New Perspectives on the Political Economy of Work, Production and Employment Regimes

A Research Conference
NIRSA/ Sociology
May 1st 2013, Renehan Hall, NUI Maynooth

Sponsored by the European Research Council and the Irish Research Council

The various forms of capitalism are in crisis, as are many of the theories that have dominated understandings of capitalism in recent decades.  This conference draws together leading international scholars to examine changing European capitalisms, with a particular focus on how the organisation of work, employment and production regimes is changing. We explore how theories must shift to account for changing capitalisms.

Speakers include Dorothee Bohle, Rossella Ciccia, Bernhard Ebbinghaus, Eoin Flaherty, Béla Greskovits, Peer Hull Kristensen, Frances McGinnity, Lars Mjoset, Mary Murphy, Seán Ó Riain, Luis Ortiz, Karen Shire, Markus Tünte. 

Full programme and information here.
The conference explores a variety of theories of political economy (e.g. Polanyian, institutionalist, pragmatist); different forms of capitalism in Europe (liberal, Christian democratic, social democratic, post-socialist, Mediterranean); and various institutions shaping work (e.g. welfare regimes, industrial relations, family, transnational work and technological change).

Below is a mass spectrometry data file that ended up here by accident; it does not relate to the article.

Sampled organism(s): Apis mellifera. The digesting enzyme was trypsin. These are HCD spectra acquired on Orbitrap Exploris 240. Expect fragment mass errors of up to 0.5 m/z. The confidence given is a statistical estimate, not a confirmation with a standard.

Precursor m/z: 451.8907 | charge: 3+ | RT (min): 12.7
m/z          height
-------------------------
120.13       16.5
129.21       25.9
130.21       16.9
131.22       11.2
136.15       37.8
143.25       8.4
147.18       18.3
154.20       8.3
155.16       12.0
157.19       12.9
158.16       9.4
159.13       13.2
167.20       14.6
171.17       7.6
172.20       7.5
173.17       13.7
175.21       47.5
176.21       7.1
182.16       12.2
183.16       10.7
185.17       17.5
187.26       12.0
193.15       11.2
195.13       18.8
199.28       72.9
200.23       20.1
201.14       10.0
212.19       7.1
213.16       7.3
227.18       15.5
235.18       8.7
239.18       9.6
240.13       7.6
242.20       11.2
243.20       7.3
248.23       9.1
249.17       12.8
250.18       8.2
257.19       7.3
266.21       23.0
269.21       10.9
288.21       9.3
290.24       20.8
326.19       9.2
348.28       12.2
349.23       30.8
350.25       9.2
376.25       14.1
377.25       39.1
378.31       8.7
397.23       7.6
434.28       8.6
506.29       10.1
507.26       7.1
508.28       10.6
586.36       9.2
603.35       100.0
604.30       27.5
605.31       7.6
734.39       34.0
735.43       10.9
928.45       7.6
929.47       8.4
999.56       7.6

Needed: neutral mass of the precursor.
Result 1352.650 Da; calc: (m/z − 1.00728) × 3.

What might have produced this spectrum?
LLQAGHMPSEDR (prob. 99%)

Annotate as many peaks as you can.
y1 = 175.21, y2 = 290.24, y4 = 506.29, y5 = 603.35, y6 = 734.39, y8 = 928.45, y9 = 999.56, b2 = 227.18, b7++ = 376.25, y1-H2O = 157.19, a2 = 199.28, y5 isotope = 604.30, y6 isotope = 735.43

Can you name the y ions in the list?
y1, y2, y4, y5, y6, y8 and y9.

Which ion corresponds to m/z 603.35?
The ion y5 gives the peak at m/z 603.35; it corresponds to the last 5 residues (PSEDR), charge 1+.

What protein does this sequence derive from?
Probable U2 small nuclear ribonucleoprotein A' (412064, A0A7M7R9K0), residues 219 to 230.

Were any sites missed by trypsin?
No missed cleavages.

Registration is free but places are limited.
Please register here.
Enquiries to newdeals@nuim.ie
Click here for information on how to get to NUI Maynooth Campus by road or rail

Tuesday, 9 April 2013

Workshop on Industrial policy in Comparative Perspective, Thursday April 25th

Whither Industrial Policy? The Future of Public Institutions and Economic Development

3-6 pm, Thursday April 25th 2013
Institute of Bankers, 1 North Wall Quay, Dublin 1
Sponsored by NUI Maynooth (NIRSA/ Sociology) and UCD Geary Institute

Globalisation, regional economic clusters, open systems of innovation, financialisation, legal restrictions on state aid and a range of other factors appeared to have consigned industrial policy and the developmental state to history. However, as economies struggle to restore growth and seek models of sustainable prosperity, there is renewed interest in the role of public institutions in promoting industrial and regional development. Moreover, recent decades have seen significant experiments with new forms of ‘old’ institutions – ranging across the industrial development agencies of Israel and Taiwan, the state investment banks of Germany and Brazil and the diverse network of agencies promoting innovation in the US.